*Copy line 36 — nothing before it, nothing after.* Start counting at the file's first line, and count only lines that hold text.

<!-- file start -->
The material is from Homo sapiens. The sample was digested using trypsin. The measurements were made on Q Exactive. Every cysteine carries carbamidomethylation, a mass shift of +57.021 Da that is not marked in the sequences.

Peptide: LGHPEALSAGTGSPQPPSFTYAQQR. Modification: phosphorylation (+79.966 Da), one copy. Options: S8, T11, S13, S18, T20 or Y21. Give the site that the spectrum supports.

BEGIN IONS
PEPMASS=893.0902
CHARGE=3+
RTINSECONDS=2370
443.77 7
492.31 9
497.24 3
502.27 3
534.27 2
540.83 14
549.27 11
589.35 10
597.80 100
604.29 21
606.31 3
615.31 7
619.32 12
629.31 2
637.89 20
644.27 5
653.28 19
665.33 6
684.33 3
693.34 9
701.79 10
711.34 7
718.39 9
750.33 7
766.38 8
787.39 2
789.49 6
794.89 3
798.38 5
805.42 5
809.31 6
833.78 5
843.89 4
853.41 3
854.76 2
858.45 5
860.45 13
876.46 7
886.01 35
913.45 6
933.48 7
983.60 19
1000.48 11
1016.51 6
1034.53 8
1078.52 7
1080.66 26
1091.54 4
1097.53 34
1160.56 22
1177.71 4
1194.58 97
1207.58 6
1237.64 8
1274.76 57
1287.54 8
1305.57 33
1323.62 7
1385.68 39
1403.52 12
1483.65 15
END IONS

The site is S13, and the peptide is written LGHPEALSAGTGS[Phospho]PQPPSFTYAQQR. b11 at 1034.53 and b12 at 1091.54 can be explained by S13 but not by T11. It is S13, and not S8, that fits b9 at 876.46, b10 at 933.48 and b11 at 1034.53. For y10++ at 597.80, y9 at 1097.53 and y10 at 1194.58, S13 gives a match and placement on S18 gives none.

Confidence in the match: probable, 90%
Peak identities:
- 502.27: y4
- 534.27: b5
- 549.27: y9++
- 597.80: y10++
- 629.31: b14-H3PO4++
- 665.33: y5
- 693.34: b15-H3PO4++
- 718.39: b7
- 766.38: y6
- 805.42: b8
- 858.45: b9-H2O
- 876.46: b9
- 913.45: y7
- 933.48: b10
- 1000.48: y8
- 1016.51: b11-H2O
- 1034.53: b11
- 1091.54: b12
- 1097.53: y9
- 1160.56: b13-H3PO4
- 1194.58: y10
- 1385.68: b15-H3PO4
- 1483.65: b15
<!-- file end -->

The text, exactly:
805.42 5